ff_blog

The life of a firefighter can be tough: long shifts, being awakened from a deep sleep with a pulse pounding alarm and having to deal with the aftermath of a terrible fire or crash.

This heart-healthy reminder is especially important for firefighters, many who think a heart attack can’t happen to them. Well, think again; working odd shifts, responding to fires and crashes and inhaling smoke takes its toll. Research by Harvard doctor Stefanos Kales found firefighters have one of the most stressful jobs in the United States and cardiovascular disease remains the primary on-duty and lifetime mortality risk. Kales found the risk of death from coronary heart disease significantly increased during the strenuous activity associated with fire suppression and during certain physical training activities. His conclusion: most fire departments lack fitness and health programs, putting firefighters at risk.

Warning Signs:

The Centers for Disease Control and Prevention cites three major risk factors for heart disease:

  1. High blood pressure
  2. High LDL cholesterol
  3. Smoking

These other medical conditions and lifestyle choices also put people at a higher risk:

  • Diabetes
  • Obesity and being over-weight
  • Poor Diet
  • Physical Inactivity
  • Excessive alcohol use

Work stress can also take a toll on your heart. Firefighting veteran Linda Willing wrote a great piece for FireRescue1.com identifying nine sources of stress that firefighters need to be aware of:

  1. Shift work
  2. Sleep deprivation
  3. Inadequate training
  4. Gear and technical problems
  5. Bad Crews
  6. Malicious co-workers
  7. Inconsistent policies
  8. Poor leadership
  9. Bad or disturbing calls

Do you know the symptoms of a heart attack? Pay attention; here are the most prevalent warning signs:

  • Chest pain or discomfort
  • Upper body pain or discomfort in the arms, back, neck, jaw or upper stomach
  • Shortness of breath
  • Nausea, lightheadedness or cold sweats

And women are not immune to heart disease. While the incidence of heart related death rates have steadily declined for men, rates for women have fallen at a slower rate.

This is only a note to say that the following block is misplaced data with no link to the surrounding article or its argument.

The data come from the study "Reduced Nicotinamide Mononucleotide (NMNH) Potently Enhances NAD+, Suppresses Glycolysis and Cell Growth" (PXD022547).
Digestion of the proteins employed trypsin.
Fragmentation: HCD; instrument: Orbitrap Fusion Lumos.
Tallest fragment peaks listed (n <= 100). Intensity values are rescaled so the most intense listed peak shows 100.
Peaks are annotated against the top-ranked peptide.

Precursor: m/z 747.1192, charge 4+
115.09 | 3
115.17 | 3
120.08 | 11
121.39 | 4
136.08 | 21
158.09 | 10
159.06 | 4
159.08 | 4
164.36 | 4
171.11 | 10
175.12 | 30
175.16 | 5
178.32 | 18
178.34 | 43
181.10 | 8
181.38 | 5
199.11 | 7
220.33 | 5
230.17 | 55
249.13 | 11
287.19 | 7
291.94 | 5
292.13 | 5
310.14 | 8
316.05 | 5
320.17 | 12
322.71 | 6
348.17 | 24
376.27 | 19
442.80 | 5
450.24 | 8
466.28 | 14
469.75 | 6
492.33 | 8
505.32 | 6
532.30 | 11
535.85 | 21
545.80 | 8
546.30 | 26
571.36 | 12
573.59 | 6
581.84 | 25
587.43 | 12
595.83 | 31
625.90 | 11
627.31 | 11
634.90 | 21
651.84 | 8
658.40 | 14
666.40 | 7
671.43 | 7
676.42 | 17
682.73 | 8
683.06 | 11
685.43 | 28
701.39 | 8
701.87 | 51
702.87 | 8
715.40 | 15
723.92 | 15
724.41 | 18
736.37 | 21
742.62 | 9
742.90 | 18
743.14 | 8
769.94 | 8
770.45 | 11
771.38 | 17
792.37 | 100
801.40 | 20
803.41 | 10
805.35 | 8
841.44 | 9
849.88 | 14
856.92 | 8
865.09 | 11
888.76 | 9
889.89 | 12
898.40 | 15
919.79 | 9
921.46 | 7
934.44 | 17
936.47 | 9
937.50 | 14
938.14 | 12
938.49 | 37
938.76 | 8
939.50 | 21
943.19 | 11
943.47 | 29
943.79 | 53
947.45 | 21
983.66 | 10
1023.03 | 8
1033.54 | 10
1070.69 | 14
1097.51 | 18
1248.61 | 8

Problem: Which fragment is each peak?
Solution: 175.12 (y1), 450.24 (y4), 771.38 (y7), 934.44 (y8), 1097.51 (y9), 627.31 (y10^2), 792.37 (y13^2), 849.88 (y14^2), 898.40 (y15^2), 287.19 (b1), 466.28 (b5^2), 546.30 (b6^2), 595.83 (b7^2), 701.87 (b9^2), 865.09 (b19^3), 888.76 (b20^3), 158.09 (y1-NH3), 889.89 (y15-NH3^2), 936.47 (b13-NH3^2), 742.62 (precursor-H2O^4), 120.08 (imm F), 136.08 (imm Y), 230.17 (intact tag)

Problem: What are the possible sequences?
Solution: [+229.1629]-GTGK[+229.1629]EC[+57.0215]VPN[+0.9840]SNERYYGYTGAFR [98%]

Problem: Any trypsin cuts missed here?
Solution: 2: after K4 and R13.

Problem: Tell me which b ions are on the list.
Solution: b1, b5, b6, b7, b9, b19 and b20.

Recommendations:

A recent article in Cardiac Health offered these firefighter heart safety recommendations:

  • Fire departments should provide mandatory preplacement and annual medical exams for all firefighters
  • Fire departments should implement wellness and fitness programs to reduce risk factors from heart disease
  • All firefighters should have annual physical performance evaluations
  • Improved oxygen masks should be provided by fire departments

The National Volunteer Fire Council has created a Webpage dedicated to the healthy firefighter with information on healthy diet and exercise, lifestyle changes and training that can battle the incidence of heart related conditions. Here are some of the heart-healthy tips they recommend:

  • Don’t smoke, and if you already do, try to quit – smokers are up to six times more likely to suffer a heart attack than non-smokers
  • Aim for a healthy weight – overweight and obesity cause many preventable deaths
  • Get moving and commit to regular exercise
  • Eat for heart-health – a diet that is low in saturated fat, trans-fat, and cholesterol that includes whole grains, vegetables, and fruits
  • Know your numbers – blood pressure, heart rate, glucose cholesterol (total, HDL, LDL, triglycerides)

Loving your heart will help restore energy, vitality and could prolong your career and your life. It’s not difficult; just tackle one or two heart-healthy tips at a time.

California Casualty has a long relationship with fire groups across the nation providing quality insurance with exclusive benefits not available to the general public. Get a policy review today at 1.800.800.9410 or at www.calcas.com/firefighters.

Sources for this article:

http://www.heart.org/HEARTORG/

http://www.cdc.gov/heartdisease/facts.htm

http://www.firerescue1.com/exclusives-1/articles/2100834-9-sources-of-firefighter-stress/

http://archive.sph.harvard.edu/press-releases/2007-releases/press03212007.html

http://www.cardiachealth.org/heart-disease-firefighters

http://www.healthy-firefighter.org/

California Casualty

Pin It on Pinterest